Ours is the only project that systematically evaluates these documents, which are designed to bring attention to something that the issuing organization thinks is newsworthy — often a new study about a test or treatment.
Some — not all — of these news releases try to portray the test or treatment in the best possible light, because PR officials think it will attract news coverage that reflects well on their institution.
We think it’s important to review health care news releases because they frequently set the tone for subsequent coverage by journalists. If the news release includes exaggerations, there’s a good chance those exaggerations will make their way into news stories about the research. The same is true of cautions and caveats.
In 2016 (as has been the case in previous years) we saw way too much of what’s wrong with health care news in these documents — overstatement of benefits, downplaying or omission of harms, and superficial discussion of the evidence. And we saw far too few news releases that did a thorough job telling readers about limitations, costs, and alternatives.
Report card: Vast majority flunk key criteria for quality
That lack of depth and scrutiny is reflected in our annual report card for news releases. Out of the 190 releases that we reviewed this year, we had about twice as many bottom dwellers — releases scoring 1 and 2 stars (39%) — as we did top performers — releases scoring 4 or 5 stars (20%).
Forty-one percent scored 3 stars, which you might think is a reasonably decent showing. But consider that many of these releases will have flunked the most important criteria relating to benefits, harms, and evidence quality.
The table below tells the story: Only a quarter to a third of the releases we reviewed scored a satisfactory grade on these three key elements of our reviews.
|Criteria||Percent Rated Satisfactory|
|Did the release explain how often benefits occur?||24%|
|Did the release explain how often harms occur?||32%|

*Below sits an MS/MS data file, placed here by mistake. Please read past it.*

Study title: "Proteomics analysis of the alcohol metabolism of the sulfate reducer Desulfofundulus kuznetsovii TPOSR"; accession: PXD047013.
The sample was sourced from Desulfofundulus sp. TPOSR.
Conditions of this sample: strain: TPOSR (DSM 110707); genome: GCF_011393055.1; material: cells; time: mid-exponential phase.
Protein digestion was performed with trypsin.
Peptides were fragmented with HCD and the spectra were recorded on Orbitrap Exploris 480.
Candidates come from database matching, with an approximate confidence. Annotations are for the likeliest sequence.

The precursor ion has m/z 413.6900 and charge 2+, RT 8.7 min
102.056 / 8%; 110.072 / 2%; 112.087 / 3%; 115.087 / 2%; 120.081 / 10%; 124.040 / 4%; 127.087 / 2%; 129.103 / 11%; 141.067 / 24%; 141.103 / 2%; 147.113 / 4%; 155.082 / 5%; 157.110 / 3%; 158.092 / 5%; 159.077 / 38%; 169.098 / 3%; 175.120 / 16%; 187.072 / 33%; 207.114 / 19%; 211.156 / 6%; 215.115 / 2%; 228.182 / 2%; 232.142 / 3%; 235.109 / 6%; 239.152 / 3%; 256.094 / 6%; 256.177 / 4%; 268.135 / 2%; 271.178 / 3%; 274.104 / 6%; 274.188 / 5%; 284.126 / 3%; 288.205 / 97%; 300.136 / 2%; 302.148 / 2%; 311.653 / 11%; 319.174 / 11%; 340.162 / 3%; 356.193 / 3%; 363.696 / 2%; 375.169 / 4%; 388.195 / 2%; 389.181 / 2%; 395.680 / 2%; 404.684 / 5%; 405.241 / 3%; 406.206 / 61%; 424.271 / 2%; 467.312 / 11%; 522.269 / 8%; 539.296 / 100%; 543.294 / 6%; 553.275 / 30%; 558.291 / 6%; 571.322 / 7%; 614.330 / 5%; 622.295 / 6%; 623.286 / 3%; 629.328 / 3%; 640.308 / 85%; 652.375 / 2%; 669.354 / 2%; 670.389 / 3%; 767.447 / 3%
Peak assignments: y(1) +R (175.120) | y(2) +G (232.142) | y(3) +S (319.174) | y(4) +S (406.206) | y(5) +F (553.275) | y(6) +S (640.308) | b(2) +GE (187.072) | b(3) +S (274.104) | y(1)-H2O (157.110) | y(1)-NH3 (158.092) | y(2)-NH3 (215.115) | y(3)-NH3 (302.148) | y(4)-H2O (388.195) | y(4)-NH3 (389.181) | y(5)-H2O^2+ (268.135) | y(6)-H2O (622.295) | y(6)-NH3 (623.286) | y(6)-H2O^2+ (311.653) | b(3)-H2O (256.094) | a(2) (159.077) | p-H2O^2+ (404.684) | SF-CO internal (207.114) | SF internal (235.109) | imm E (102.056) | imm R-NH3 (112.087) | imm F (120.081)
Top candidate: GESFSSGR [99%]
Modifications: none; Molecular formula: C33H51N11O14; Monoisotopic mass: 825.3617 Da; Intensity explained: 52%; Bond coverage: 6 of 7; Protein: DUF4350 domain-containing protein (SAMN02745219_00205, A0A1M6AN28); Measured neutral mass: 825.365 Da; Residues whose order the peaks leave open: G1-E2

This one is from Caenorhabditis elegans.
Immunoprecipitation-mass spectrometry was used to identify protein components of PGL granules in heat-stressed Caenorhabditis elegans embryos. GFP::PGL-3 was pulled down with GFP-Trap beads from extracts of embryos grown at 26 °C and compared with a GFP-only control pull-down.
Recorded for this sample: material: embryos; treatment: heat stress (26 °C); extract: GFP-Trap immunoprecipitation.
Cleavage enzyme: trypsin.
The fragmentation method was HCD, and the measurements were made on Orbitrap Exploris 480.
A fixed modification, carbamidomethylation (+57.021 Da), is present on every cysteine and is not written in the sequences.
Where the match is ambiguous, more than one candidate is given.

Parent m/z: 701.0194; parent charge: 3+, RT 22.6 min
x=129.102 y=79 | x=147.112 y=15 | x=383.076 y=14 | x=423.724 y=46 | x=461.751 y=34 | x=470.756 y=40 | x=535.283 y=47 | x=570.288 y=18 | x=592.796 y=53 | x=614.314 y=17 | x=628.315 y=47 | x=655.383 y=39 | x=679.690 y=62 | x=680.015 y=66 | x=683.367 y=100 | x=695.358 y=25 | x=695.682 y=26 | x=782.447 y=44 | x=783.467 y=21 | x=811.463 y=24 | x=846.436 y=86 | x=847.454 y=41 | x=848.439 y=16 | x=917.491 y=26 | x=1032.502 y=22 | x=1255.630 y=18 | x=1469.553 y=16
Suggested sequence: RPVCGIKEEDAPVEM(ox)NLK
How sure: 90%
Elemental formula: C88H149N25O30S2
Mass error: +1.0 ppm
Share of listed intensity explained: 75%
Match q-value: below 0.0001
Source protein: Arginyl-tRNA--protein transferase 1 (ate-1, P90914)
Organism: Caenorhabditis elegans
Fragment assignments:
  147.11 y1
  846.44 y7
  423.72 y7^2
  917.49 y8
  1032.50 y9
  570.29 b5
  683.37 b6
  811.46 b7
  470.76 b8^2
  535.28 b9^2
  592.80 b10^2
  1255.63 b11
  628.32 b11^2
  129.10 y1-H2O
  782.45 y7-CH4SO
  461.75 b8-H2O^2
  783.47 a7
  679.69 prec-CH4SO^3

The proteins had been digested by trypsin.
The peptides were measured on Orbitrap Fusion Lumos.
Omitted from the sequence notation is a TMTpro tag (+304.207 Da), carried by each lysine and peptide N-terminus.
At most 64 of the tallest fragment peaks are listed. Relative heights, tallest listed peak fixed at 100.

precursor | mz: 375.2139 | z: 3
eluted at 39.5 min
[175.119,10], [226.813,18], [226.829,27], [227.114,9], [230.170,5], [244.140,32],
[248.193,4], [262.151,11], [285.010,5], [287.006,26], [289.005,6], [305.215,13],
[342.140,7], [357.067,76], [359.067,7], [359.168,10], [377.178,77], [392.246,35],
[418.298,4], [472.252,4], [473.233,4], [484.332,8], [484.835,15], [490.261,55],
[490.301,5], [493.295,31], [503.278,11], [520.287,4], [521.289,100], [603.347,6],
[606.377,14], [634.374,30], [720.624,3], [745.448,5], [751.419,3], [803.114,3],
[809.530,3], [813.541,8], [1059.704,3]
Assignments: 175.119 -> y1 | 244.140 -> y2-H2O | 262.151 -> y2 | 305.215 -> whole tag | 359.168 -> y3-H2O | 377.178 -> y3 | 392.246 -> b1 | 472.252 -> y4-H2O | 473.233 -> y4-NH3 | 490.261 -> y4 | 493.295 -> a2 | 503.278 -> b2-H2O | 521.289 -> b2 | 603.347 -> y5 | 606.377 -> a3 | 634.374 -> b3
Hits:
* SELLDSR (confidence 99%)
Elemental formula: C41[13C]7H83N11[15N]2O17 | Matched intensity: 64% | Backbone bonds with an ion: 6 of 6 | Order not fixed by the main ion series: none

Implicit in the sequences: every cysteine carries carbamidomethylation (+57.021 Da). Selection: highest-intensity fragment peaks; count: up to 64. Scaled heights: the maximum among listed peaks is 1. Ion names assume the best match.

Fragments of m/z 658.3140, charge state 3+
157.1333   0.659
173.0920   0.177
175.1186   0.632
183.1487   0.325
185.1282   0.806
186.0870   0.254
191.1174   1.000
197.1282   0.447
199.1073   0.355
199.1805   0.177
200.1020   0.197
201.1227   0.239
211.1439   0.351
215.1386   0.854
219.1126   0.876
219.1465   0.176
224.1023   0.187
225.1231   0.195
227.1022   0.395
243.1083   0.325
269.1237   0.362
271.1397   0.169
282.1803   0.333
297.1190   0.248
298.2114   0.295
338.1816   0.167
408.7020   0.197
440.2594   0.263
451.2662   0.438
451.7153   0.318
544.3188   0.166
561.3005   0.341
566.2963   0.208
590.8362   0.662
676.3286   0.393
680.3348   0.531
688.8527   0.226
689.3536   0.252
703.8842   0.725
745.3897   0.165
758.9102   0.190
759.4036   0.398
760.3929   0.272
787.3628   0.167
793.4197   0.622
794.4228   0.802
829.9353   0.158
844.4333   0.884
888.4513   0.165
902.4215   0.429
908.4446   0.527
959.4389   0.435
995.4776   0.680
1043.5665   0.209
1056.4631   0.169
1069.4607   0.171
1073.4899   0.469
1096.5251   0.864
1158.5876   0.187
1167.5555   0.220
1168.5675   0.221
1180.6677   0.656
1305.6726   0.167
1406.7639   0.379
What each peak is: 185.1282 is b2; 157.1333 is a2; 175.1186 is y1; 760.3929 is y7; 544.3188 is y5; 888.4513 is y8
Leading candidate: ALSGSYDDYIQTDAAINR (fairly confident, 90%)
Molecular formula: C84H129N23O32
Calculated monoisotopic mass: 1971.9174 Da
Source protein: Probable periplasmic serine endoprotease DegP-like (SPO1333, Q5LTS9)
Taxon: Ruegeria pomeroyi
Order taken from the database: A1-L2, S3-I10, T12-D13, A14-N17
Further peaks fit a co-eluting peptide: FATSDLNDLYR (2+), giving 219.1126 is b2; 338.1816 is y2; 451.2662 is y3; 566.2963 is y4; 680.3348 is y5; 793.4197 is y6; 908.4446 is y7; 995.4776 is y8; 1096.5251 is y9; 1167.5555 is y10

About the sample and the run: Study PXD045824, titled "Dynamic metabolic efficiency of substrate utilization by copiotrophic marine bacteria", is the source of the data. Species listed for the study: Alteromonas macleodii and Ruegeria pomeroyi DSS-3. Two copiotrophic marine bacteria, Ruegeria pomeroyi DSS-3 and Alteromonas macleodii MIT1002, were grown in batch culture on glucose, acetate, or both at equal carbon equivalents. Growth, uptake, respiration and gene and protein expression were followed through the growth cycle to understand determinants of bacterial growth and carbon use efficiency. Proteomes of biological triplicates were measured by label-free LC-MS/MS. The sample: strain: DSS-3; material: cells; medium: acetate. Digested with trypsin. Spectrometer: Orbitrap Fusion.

|Did the release explain the quality of the evidence?||32%|
A lot of what we see out there is, quite frankly, crap — and it’s not always coming from the podunk outfits that you might expect not to know any better. Many of these third-rate releases are coming from top-shelf universities, brand name medical centers, peer-reviewed journals, and respected government agencies. The backing of these institutions gives the messages added heft in the minds of journalists and the public.
These organizations simply have to do better if we’re going to make headway improving the public dialogue about healthcare.
Sample of the biggest news release flaws this year
In early January, our review of a problematic University of Maryland news release sparked what would eventually come to be known as “Chocolatemilkgate” — easily our most popular PR-related story of the year. And it’s a story that continues to generate headlines nearly 12 months after we first broke it. It’s also a great example of why we review news releases: If our initial review hadn’t called attention to researchers’ improbable claims and lack of supporting data on the benefits of chocolate milk for healing concussions, it’s doubtful that other news outlets would have picked up the scent of the story and put pressure on the university to investigate. In the end that mounting pressure is what led to a formal inquiry, which shined a light on inadequate conflict of interest policies and a dysfunctional news release process — among other issues that the university says will be addressed by new reforms.
There were many, many other news releases that contained sensational, misleading, or incomplete information that had the potential to influence news coverage and which, in many cases, clearly did influence that coverage for the worse.
- For example, an alarmist Northwestern University news release about “skyrocketing” prostate cancer. Though it flunked basic math, the release generated lots of fear-mongering coverage from major news organizations — most of whom gave far too much air time to an admitted “true believer” in prostate cancer screening.